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Things Get Twisted In “All Blossom Electric In The City Of Black Miracles”

All Blossom Electric in the City of Black Miracles

If nothing else, All Blossom Electric in the City of Black Miracles is wholly original. I can’t really say that I’ve ever read anything else quite like it. It’s an edgy and off-the-walls take on the superhero genre. Although to be honest, it hardly feels like that at all! Rather, it focuses on wildly unique and powerful villains. It more or less presents itself as a tale of their coming together leading to the destruction of the world.

The art of “All Blossom Electric” is as out-there as its premise. The colors are often bright and vibrant, popping against dark backdrops and outlines. The rugged, almost color pencil-esque art style gives it a gritty yet cartoonish feeling. Which is appropriate considering the tone the comic is going for. It certainly evokes memories of early and edgy internet webcomics from back in the day. This adds an air of nostalgia to it as well.

My main issue with All Blossom Electric in the City of Black Miracles is how it seems to be throwing everything at the wall, without giving it much chance to stick. The action of a fight or the pace of a conversation frequently grinds to a halt; characters continually explain aspects of the world or the power behind an attack. Often times, these bits of exposition can go on for a page or three; all of it filled with lots of text without any actual bearing on the story. It’s satirical, and intentionally very over-the-top. But so much happens so fast that it doesn’t always land, even if it isn’t always meant to be taken seriously.

I appreciate the desire to world-build through action and combat. But the pace of the fights suffer in the grand scheme of execution. Sometimes, the denseness of the text makes the comedy of all the absurdism less effective. The randomness and off-the-wall concepts and characters might work for some – and I can wholeheartedly say that it did for me. Unfortunately, this is only the case sometimes. Pacing issues aside, many of the superpowered characters or high-concept lore dumps do give me either some good laughs or and a solid mind-bend every now and then. There is a ton of creativity here; from character designs, super powers, and obscure lore, to this bizarre world.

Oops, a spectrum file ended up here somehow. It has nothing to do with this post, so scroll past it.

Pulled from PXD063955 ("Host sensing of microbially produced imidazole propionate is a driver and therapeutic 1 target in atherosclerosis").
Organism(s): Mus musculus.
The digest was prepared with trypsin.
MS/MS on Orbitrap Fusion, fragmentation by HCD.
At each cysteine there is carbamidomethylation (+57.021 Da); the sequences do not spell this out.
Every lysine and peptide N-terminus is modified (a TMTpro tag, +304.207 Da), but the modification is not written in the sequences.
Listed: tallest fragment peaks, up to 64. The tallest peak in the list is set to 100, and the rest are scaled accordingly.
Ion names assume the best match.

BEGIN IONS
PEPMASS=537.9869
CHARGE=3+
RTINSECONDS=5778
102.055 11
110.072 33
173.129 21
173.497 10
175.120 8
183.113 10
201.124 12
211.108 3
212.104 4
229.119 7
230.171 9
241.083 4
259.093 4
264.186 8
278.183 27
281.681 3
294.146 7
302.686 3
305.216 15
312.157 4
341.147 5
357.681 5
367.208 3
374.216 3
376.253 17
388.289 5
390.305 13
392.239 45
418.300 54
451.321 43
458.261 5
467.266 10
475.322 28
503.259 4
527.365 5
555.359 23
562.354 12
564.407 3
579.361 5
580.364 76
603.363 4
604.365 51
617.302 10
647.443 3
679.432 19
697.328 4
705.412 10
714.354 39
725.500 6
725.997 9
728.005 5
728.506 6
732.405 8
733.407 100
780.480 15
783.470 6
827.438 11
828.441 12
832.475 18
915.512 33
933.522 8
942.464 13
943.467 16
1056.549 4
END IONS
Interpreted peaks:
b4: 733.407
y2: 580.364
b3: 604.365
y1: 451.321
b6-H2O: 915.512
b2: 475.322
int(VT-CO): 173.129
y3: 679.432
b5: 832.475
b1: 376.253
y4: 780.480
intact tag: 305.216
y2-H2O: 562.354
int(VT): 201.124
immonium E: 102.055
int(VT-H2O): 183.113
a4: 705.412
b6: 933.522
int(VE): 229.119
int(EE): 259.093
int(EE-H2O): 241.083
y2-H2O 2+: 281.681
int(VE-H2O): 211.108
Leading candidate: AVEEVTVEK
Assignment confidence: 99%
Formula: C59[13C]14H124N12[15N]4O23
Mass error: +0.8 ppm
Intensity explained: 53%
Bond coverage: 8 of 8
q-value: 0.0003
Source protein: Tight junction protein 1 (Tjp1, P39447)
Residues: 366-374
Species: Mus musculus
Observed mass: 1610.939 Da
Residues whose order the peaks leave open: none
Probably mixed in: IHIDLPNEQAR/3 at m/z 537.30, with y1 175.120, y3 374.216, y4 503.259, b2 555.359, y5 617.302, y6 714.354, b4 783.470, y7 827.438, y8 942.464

Some readers may find themselves easily put-off by the edgier aspects of the story and humor. This can complicate things alongside the almost distracted style of writing which continuously dumps information on the reader. These are often high-concept, ridiculous, and usually pretty dark. One character punches with the force of the entire legions of Rome. Another at one point attacks with a summoned tentacle from…animated Japanese pornography. These two examples are from just the first dozen or so pages. Yet, they are probably the best way to summarize the tone and taste of this graphic novel. But neither one scratches the surface of how crazy things get.

Overall, it is clear that a lot of care has gone into All Blossom Electric in the City of Black Miracles. There seems to be clear effort to put a barrage of goofy, dark, and creative ideas on display at all times. However, I think the book would benefit from slowing down from time to time. This will allow it to flesh out the ideas that matter to the narrative at large. There a lot of insane and great concepts and humor here. But they do sometimes get in the way of each other, taking up more time than needed. Regardless, it’s a fun romp with a very colorful cast of characters.

What is the strangest super power that you could use to destroy the world? Interested in delving more into the world of All Blossom Electric in the City of Miracles? It’s available now on Comixology! Sound off in the comments or send us your thoughts on Facebook or Twitter!

About the author

Harrison Ostrosky